AN ANCIENT HERITAGE

THE ARAB-AMERICAN MINORITY

A fascinating picture of this large but inconspicuous group (between two and three million). Cogently summarizing their history, Ashabranner describes a steady ``trickle'' of Arabs to the U.S. from the late 19th century until 1924, when non-European immigration was severely limited. Characteristically, Arabs began as peddlars and later opened small stores; readily absorbed by the mainstream, their children often became professionals. The establishment of Israel began a second wave that included many Palestinians, whose plight Ashabranner presents with well-founded sympathy. The bulk of the book is comprised of positive anecdotal portraits (beautifully supported by Conklin's b&w photos), based on interviews and featuring hard-working achievers like researchers, artists, and businessmen. A gas-station owner and out-of-work automotive worker are exceptions here; the author is deliberately countering negative stereotypes, and his examples and explicit discussion of the problem are especially telling. A bit one-sided, but still a valuable survey of the culture and contributions of this little-known minority. Bibliography; index.~(Nonfiction. 10+)

Pub Date: April 15, 1991

ISBN: 0-06-020048-0

Page Count: 148

Publisher: HarperCollins

Review Posted Online: May 19, 2010

Kirkus Reviews Issue: March 1, 1991

A YEAR DOWN YONDER

From the Grandma Dowdel series , Vol. 2

Year-round fun.

Set in 1937 during the so-called “Roosevelt recession,” tight times compel Mary Alice, a Chicago girl, to move in with her grandmother, who lives in a tiny Illinois town so behind the times that it doesn’t “even have a picture show.”

This winning sequel takes place several years after A Long Way From Chicago (1998) leaves off, once again introducing the reader to Mary Alice, now 15, and her Grandma Dowdel, an indomitable, idiosyncratic woman who despite her hard-as-nails exterior is able to see her granddaughter with “eyes in the back of her heart.” Peck’s slice-of-life novel doesn’t have much in the way of a sustained plot; it could almost be a series of short stories strung together, but the narrative never flags, and the book, populated with distinctive, soulful characters who run the gamut from crazy to conventional, holds the reader’s interest throughout. And the vignettes, some involving a persnickety Grandma acting nasty while accomplishing a kindness, others in which she deflates an overblown ego or deals with a petty rivalry, are original and wildly funny. The arena may be a small hick town, but the battle for domination over that tiny turf is fierce, and Grandma Dowdel is a canny player for whom losing isn’t an option. The first-person narration is infused with rich, colorful language—“She was skinnier than a toothpick with termites”—and Mary Alice’s shrewd, prickly observations: “Anybody who thinks small towns are friendlier than big cities lives in a big city.”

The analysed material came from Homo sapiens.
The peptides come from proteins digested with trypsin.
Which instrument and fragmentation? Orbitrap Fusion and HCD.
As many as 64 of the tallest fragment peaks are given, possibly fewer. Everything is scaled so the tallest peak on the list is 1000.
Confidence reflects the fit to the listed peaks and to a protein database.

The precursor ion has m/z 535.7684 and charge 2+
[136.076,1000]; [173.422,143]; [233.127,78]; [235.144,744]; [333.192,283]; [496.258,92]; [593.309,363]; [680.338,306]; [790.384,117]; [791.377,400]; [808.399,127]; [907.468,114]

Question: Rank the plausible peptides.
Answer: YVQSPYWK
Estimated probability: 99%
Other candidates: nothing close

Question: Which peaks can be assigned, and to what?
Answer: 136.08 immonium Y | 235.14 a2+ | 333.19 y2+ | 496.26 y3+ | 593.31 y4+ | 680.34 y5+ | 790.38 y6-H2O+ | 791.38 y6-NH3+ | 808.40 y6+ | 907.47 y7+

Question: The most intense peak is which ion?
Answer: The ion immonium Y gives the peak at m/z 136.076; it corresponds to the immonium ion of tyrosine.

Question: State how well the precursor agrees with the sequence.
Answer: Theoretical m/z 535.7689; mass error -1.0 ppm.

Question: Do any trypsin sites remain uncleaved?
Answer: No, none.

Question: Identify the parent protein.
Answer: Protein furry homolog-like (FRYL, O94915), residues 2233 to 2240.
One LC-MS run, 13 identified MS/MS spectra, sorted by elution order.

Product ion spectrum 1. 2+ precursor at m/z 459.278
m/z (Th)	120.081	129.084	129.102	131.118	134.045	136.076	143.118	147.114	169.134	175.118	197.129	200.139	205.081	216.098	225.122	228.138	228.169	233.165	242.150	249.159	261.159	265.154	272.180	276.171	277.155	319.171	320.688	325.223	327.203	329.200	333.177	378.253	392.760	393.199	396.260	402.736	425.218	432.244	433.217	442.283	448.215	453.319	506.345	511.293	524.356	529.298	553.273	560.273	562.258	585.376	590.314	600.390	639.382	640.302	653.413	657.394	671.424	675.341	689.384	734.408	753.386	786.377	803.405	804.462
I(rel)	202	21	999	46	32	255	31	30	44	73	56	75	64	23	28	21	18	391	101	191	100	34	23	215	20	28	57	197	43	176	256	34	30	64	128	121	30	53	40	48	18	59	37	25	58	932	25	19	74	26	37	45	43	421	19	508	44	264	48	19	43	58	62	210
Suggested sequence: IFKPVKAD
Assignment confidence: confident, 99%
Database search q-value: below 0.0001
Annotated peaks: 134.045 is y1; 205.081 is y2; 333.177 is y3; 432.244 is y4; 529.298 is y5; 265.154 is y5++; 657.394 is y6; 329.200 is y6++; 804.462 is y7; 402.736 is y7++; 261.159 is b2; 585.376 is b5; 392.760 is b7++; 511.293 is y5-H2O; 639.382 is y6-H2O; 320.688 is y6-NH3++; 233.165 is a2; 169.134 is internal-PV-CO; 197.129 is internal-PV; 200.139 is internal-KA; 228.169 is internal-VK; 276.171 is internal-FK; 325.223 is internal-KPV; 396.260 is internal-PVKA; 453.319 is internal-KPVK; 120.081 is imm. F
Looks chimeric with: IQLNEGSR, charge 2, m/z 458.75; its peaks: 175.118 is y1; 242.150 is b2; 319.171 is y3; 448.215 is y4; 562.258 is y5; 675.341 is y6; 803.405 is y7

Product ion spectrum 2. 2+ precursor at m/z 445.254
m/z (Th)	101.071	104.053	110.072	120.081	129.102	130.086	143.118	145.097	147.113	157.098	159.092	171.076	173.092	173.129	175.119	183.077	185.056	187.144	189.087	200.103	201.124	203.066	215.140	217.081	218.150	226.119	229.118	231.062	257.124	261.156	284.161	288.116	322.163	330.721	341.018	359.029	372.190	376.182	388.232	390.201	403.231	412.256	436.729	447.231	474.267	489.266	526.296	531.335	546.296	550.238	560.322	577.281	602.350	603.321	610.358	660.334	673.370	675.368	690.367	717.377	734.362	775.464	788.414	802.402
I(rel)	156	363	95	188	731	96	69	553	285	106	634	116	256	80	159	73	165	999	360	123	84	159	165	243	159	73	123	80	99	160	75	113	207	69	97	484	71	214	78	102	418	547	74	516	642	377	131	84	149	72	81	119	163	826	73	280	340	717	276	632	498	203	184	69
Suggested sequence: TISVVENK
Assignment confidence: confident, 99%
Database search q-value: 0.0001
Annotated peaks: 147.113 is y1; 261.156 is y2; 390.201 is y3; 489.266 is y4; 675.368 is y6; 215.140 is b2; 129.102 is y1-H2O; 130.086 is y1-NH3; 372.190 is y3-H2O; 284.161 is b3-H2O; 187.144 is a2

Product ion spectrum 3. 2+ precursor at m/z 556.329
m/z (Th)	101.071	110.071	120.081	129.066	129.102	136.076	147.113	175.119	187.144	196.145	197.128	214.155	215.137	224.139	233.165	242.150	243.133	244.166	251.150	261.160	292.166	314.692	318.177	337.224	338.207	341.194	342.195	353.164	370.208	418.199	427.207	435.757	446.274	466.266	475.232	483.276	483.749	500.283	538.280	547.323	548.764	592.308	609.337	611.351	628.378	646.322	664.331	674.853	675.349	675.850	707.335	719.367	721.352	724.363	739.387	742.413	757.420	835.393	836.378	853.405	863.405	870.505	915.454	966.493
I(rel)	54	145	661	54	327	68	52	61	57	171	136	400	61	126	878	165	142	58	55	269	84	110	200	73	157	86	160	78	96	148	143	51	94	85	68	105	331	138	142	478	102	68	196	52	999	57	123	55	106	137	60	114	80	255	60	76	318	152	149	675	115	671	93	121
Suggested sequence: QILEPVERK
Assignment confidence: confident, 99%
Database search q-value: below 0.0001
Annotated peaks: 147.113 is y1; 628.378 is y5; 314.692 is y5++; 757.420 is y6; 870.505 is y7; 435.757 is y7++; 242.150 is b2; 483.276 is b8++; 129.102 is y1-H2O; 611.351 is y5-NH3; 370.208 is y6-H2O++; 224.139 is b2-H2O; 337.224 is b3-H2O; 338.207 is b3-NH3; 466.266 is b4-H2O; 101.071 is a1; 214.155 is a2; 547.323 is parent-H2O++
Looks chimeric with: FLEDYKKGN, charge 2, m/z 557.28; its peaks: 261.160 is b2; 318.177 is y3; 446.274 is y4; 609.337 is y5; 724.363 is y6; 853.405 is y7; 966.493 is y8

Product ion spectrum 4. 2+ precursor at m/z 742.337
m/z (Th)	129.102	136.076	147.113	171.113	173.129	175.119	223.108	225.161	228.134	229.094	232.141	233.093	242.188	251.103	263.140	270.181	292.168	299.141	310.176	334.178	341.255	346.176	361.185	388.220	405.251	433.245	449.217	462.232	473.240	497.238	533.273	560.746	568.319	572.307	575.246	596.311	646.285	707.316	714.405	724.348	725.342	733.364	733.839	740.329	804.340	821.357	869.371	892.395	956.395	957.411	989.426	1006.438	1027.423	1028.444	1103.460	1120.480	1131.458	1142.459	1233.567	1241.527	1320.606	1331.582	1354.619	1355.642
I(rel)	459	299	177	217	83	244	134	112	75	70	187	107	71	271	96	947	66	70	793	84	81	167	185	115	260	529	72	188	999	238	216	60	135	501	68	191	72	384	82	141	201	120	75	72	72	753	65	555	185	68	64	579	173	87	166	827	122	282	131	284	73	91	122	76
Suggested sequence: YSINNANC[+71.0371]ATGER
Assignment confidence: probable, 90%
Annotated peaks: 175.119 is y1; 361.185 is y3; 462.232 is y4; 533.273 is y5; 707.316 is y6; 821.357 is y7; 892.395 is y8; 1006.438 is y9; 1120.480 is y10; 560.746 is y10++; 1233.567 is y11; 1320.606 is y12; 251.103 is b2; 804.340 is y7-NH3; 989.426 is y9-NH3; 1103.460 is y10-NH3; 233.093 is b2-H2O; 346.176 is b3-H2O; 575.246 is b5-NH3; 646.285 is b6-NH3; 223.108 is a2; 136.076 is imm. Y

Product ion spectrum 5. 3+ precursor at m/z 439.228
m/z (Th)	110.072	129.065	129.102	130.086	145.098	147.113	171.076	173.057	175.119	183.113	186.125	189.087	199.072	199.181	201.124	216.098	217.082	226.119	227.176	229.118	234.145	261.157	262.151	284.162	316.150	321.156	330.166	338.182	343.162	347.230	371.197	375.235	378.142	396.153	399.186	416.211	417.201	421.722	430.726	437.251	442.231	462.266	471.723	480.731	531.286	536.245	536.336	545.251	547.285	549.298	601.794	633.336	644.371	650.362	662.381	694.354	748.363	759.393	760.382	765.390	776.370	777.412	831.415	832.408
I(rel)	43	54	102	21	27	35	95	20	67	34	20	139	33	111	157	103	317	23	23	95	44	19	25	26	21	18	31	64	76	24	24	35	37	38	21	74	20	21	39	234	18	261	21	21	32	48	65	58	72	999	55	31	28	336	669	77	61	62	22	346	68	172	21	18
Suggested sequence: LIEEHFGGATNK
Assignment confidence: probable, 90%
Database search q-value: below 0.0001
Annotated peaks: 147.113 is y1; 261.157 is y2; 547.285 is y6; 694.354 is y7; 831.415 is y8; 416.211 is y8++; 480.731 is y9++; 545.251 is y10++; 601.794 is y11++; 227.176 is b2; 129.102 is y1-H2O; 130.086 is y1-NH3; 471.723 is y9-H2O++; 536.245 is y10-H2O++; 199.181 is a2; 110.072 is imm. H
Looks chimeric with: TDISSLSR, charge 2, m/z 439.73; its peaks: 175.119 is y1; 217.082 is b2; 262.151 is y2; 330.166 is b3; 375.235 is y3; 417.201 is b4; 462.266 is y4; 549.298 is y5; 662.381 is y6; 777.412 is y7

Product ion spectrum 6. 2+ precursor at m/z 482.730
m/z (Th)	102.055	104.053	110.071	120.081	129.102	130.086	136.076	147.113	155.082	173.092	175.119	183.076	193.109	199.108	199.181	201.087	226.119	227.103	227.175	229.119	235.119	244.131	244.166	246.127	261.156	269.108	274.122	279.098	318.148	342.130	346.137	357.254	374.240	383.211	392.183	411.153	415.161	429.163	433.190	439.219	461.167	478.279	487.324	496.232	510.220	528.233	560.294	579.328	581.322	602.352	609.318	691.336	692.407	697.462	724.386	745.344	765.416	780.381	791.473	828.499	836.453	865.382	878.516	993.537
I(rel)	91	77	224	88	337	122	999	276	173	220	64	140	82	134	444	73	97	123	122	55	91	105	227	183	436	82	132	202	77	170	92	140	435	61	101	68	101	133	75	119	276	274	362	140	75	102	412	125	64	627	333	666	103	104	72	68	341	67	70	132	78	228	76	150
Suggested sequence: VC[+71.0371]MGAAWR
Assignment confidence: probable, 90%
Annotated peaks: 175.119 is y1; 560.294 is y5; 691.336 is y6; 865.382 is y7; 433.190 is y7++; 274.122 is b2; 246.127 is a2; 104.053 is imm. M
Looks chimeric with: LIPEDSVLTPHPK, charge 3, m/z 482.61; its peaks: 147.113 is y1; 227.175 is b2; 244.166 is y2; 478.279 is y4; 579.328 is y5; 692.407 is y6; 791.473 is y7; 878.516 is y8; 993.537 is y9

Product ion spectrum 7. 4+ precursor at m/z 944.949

Year-round fun. (Fiction. 11-13)

Pub Date: Oct. 1, 2000

ISBN: 978-0-8037-2518-8

Page Count: 144

Publisher: Dial Books

Review Posted Online: May 19, 2010

Kirkus Reviews Issue: Sept. 15, 2000

PERCY JACKSON'S GREEK GODS

The inevitable go-to for Percy’s legions of fans who want the stories behind his stories.

Percy Jackson takes a break from adventuring to serve up the Greek gods like flapjacks at a church breakfast.

Percy is on form as he debriefs readers concerning Chaos, Gaea, Ouranos and Pontus, Dionysus, Ariadne and Persephone, all in his dude’s patter: “He’d forgotten how beautiful Gaea could be when she wasn’t all yelling up in his face.” Here they are, all 12 Olympians, plus many various offspring and associates: the gold standard of dysfunctional families, whom Percy plays like a lute, sometimes lyrically, sometimes with a more sardonic air. Percy’s gift, which is no great secret, is to breathe new life into the gods. Closest attention is paid to the Olympians, but Riordan has a sure touch when it comes to fitting much into a small space—as does Rocco’s artwork, which smokes and writhes on the page as if hit by lightning—so readers will also meet Makaria, “goddess of blessed peaceful deaths,” and the Theban Teiresias, who accidentally sees Athena bathing. She blinds him but also gives him the ability to understand the language of birds. The atmosphere crackles and then dissolves, again and again: “He could even send the Furies after living people if they committed a truly horrific crime—like killing a family member, desecrating a temple, or singing Journey songs on karaoke night.”

The inevitable go-to for Percy’s legions of fans who want the stories behind his stories. (Mythology. 10-14)

Pub Date: Aug. 19, 2014

ISBN: 978-1-4231-8364-8

Page Count: 336

Publisher: Disney-Hyperion

Review Posted Online: June 28, 2014

Kirkus Reviews Issue: July 15, 2014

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